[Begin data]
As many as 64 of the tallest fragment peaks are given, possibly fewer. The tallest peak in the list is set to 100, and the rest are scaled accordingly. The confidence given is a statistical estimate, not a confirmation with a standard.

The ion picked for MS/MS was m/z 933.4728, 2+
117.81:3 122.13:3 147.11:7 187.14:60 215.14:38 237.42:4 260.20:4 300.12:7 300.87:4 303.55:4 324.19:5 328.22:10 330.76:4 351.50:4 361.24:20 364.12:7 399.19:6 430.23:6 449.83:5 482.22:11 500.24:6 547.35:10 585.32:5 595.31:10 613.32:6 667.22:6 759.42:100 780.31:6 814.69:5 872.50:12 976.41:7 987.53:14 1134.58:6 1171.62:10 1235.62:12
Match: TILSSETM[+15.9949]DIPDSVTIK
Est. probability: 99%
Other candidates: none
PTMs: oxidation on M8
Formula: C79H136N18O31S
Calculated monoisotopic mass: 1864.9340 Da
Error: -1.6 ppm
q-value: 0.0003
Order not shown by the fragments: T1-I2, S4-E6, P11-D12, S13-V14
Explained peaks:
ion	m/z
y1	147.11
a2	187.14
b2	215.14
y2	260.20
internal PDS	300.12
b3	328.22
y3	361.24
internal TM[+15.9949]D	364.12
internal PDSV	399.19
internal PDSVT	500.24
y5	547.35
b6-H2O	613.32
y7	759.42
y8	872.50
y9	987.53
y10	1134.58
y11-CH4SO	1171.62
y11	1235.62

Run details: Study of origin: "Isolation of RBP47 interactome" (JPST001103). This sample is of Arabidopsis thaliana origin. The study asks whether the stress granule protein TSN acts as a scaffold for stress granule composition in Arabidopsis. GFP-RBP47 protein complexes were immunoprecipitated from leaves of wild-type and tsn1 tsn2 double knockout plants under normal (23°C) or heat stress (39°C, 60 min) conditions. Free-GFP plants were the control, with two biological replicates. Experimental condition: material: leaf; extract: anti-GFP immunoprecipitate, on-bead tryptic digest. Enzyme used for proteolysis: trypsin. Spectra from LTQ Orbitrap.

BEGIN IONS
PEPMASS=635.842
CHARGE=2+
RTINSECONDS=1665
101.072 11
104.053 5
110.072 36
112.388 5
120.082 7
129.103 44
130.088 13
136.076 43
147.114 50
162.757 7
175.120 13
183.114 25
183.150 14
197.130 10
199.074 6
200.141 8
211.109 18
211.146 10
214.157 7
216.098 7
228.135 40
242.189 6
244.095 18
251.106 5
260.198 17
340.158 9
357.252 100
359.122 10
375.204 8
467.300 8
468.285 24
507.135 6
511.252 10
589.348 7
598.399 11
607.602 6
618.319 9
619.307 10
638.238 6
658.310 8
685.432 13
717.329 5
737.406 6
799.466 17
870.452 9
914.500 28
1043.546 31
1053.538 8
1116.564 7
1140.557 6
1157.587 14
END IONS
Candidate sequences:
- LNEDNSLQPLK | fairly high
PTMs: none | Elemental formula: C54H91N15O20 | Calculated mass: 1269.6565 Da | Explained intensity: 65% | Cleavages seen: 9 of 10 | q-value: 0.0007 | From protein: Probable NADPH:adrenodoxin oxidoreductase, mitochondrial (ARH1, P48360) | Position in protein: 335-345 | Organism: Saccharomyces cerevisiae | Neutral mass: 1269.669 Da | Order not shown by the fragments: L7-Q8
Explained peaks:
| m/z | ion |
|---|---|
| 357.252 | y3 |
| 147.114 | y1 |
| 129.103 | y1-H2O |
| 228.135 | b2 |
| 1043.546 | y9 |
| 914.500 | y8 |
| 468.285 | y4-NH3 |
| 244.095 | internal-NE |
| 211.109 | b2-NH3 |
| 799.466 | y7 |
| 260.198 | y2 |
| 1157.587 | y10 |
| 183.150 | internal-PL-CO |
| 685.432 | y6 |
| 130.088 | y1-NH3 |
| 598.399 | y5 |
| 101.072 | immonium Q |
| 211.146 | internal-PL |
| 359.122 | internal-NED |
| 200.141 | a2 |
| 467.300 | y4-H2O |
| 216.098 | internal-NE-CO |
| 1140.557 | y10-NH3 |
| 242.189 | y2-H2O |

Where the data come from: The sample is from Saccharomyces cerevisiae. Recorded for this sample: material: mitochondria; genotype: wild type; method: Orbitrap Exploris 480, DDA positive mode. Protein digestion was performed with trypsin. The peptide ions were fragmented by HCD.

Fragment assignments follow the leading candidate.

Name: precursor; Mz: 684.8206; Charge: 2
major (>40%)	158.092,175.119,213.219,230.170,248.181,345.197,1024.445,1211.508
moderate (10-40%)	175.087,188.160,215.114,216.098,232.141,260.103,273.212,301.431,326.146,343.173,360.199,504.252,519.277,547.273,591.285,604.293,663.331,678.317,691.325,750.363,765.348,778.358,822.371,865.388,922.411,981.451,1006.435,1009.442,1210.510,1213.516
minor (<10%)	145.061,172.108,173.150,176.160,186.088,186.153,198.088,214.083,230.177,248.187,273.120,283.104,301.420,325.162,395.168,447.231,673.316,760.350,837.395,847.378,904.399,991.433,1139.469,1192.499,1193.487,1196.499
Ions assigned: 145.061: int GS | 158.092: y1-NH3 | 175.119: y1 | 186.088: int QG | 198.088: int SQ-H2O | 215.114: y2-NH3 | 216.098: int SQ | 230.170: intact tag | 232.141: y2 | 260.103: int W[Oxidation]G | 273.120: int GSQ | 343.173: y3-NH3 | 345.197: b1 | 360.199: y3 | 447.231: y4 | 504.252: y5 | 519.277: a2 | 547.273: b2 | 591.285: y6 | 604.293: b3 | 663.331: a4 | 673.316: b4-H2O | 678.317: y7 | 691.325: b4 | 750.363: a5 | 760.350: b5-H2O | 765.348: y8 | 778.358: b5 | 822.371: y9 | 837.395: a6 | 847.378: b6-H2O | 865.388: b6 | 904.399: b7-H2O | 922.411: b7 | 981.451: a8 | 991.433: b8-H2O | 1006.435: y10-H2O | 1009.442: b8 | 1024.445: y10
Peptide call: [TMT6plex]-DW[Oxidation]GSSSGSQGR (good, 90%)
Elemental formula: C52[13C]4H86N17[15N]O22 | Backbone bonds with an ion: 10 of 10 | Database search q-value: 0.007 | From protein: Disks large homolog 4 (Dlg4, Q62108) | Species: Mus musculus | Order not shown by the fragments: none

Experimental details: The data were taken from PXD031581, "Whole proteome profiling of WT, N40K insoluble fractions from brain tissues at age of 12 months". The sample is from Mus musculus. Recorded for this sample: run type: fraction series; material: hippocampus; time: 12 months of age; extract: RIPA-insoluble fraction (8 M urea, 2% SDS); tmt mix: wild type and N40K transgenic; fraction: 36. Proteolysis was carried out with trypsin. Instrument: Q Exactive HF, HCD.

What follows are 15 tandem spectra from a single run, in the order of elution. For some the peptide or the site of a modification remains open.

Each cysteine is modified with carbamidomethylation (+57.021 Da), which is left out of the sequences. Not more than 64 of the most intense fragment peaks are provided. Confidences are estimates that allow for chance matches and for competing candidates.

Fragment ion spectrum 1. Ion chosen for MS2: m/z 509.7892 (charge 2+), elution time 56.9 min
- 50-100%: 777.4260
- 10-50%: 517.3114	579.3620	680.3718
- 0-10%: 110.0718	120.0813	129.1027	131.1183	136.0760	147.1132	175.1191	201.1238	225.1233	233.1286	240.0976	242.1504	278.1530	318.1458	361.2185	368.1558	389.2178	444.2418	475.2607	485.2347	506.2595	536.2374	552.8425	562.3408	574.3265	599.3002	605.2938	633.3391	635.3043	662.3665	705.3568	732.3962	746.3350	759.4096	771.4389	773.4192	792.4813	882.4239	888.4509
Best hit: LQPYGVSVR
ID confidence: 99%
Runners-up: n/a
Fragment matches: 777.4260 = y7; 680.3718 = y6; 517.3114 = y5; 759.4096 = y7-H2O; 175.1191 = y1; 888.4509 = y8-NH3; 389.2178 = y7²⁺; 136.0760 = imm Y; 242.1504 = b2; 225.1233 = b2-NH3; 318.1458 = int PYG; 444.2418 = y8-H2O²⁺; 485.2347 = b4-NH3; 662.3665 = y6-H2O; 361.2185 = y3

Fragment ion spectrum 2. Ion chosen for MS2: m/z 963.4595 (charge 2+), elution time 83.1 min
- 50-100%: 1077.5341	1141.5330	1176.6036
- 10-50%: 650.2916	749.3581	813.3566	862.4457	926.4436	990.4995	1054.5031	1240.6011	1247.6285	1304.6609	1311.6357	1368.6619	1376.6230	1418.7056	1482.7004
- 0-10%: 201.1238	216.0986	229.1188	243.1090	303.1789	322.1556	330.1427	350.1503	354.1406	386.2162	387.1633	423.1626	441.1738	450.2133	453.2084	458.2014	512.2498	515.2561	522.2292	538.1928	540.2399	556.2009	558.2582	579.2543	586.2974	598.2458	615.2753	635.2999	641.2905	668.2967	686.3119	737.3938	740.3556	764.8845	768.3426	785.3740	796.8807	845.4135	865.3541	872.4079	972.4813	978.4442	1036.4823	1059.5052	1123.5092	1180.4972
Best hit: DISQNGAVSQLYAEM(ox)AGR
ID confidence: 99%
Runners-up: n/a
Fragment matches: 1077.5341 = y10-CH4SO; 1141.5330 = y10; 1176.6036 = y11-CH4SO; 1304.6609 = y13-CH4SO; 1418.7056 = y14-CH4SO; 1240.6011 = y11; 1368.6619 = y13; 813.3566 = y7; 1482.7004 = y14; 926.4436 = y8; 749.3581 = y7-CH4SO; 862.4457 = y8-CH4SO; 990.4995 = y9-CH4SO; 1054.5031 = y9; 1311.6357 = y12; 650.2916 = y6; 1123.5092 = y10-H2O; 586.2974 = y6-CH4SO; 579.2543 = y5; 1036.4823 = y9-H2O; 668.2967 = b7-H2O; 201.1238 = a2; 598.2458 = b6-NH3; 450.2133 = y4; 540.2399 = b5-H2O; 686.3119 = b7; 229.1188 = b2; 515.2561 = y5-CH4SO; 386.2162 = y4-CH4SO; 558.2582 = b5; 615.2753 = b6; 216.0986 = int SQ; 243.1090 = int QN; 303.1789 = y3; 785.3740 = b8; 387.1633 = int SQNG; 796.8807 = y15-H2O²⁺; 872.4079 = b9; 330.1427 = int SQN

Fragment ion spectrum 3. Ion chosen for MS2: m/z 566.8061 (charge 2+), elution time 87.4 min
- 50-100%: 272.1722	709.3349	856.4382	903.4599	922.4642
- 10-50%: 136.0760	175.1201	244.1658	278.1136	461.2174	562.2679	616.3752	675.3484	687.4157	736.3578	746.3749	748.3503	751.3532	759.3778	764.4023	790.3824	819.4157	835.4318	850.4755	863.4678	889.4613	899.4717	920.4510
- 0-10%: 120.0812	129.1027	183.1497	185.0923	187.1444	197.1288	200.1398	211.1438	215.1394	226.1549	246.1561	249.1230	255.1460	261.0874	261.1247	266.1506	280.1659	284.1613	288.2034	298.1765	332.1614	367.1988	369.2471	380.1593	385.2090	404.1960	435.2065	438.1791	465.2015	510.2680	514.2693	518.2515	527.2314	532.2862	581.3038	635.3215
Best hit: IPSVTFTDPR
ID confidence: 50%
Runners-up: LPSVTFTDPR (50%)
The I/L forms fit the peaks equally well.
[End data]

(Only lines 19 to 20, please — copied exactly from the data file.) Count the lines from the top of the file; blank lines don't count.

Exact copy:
internal PDS	300.12
b3	328.22